Rick and Susan Brooks built their net-zero home on land once owned by Rick’s great grandfather, and it’s there the couple live out their retirement dream, without the retirement.
by Gale Beeby | photography by Danielle Meredith
When Rick and Susan Brooks broke ground to build their retirement dream home in Muskoka, they knew they would be digging up a lot of family history in the process.
That’s because the property on which they decided to build their net-zero home has a long connection with the Brooks family, dating back to Rick’s great grandfather, Edgar Joseph Brooks.
“An aspect of my life that has been known to ‘eat’ a lot of my time is family history,” says Rick, a Township of Lake of Bays councillor representing Sinclair Finlayson. “My (family) tree has over 2,400 names and holds memories of the Mayflower, United Empire Loyalists, British Home Children and so many interesting stories.”
One of those “interesting” stories involved his pioneering great grandfather.
“In 1881, Edgar Joseph Brooks moved to Novar (just north of Huntsville) to stay with his brother Francis,” Rick tells me. “He met and married Elizabeth Jane May the following year and they – along with George May, her brother – laid claim to several land grant parcels in the un-surveyed lands, later to be known as Sinclair.
“One of those they eventually patented and began to homestead. That was on what became known as Brooks Lake. The location of their original house and barn is where Susan and I now live,” he smiles.
“Previous owners of the land took apart Edgar and Elizabeth’s original square-hewn log home and relocated it on land between Brooks Lake and Dotty Lake. It is still there, even surviving a recent tornado when other buildings on the property did not.
Rick, 69, an architectural technologist, and Susan, 64, the office manager at Taylor Carpet One, married in 2006 and lived in Port Hope, where Rick set up his architectural practice.
Three years later, they bought the land on Brooks Lake, taking possession on March 8, 2009, and started planning their retirement dream home. They designed the home themselves, keeping the future in mind and constructing it to accessible standards. There is even a future option of installing an elevator.
“There is a step-down to the great room, but we can easily install a ramp if needed,” Susan says.
During the building of the house, Rick and Susan kept a photo journal of their progress and would spend weekends camped out on the property. The home was completed in 2013.
The decision to take the home off the electrical grid was easy to make after they priced the cost to bring hydro on to the property.
“It would cost $75,000 to bring hydro to the house, or $50,000 to install a solar network. Plus, there are long-term savings to operating on solar power,” says Rick.
The solar array generates enough power and there is lots of capacity, Susan adds.
“We don’t want for anything,” Rick concurs.
In the winter, though, when the daylight hours are shorter, they sometimes have to supplement their power with a propane-fuelled generator.
Susan was the first to move into the new home in 2014, with Rick spending weekends at their country paradise while still working and fulfilling his volunteer commitments in Oshawa.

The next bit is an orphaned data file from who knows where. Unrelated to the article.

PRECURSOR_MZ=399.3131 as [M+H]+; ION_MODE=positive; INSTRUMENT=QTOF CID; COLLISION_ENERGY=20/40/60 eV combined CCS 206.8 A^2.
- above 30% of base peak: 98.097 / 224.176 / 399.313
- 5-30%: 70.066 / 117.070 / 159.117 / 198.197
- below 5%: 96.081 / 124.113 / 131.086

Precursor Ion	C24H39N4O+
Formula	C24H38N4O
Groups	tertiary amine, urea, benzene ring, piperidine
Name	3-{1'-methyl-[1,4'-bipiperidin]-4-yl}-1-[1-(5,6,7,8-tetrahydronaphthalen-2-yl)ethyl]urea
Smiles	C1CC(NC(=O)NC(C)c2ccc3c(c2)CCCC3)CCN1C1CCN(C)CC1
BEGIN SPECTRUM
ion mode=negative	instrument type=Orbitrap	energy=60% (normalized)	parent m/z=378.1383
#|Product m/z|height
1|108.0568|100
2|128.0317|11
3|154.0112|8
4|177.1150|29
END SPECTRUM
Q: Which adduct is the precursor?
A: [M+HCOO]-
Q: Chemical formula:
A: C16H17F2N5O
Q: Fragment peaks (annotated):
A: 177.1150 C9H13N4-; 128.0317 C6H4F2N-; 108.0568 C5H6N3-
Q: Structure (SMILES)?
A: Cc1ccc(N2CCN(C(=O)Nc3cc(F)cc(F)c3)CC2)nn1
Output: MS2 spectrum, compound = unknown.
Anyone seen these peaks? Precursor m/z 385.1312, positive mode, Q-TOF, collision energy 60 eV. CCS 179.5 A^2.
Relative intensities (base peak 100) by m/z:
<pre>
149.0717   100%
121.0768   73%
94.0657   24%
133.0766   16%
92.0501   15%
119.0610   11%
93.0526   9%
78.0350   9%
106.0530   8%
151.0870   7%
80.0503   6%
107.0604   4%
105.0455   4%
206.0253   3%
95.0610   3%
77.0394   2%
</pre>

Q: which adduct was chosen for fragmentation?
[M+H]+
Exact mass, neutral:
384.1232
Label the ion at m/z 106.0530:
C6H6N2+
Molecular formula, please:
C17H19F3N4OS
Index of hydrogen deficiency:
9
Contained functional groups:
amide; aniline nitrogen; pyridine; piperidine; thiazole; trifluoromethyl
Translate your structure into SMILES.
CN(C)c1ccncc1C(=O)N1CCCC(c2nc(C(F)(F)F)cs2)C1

Susan started a vegetable garden – “we grow enough potatoes to get us through winter” – and hopes soon to get chickens and goats, and “maybe even sheep.”
For now, Rick and Susan will enjoy the maple syrup they harvest every year in their sugar shack.
“Our maple syrup production is small scale,” Rick says, “with 70 taps producing about 37 litres of syrup.”
But that syrup isn’t just for pancakes. Susan has been learning to cook and bake with the sweet sap and her cheddar, bacon and maple syrup shortbreads are her signature dish. She has several recipes, but while reading her recipe for sage, apple and maple rack of wild boar made my mouth water.
Rick has been volunteering with the Kiwanis Club for over 30 years. His commitment to the work, as well as the amount of time he spends doing it, is astounding.
“I am a doer, not just a joiner, so when my neighbour approached me about getting involved in Kiwanis, he caught my interest as Kiwanis sponsored our major midget hockey team. At that time, I was involved with the Oshawa Generals hockey club. That was the hook.”
Kiwanis is known as the No. 1 service club supporting children and its school-based programs are second to none – its back-to-school program, in fact, has been adopted nationally. The Kiwanis’ programs not only develop young leaders, they also reinforce their self-confidence, self-esteem and awaken an interest in them to do good for others, Rick tells me.
Even after moving to Muskoka from Port Hope, he continued to make the drive south to attend events and meetings.
“My passion for Kiwanis and the work that we do is such that, even in relocation, I spent the next year travelling back and forth until finally realizing it was up to me to start a new club locally here in Huntsville. That became a reality in August, 2017.
“The feeling of accomplishment and fulfilment, along with the satisfaction of knowing our service work is meaningful and helping our neighbours is a powerful motivator,” he says.
“Life is what you make of it and who you share it with along the way. Kiwanis is a global organization of volunteers dedicated to improving the world, one child and one community at a time, and, for me, that community is Muskoka.”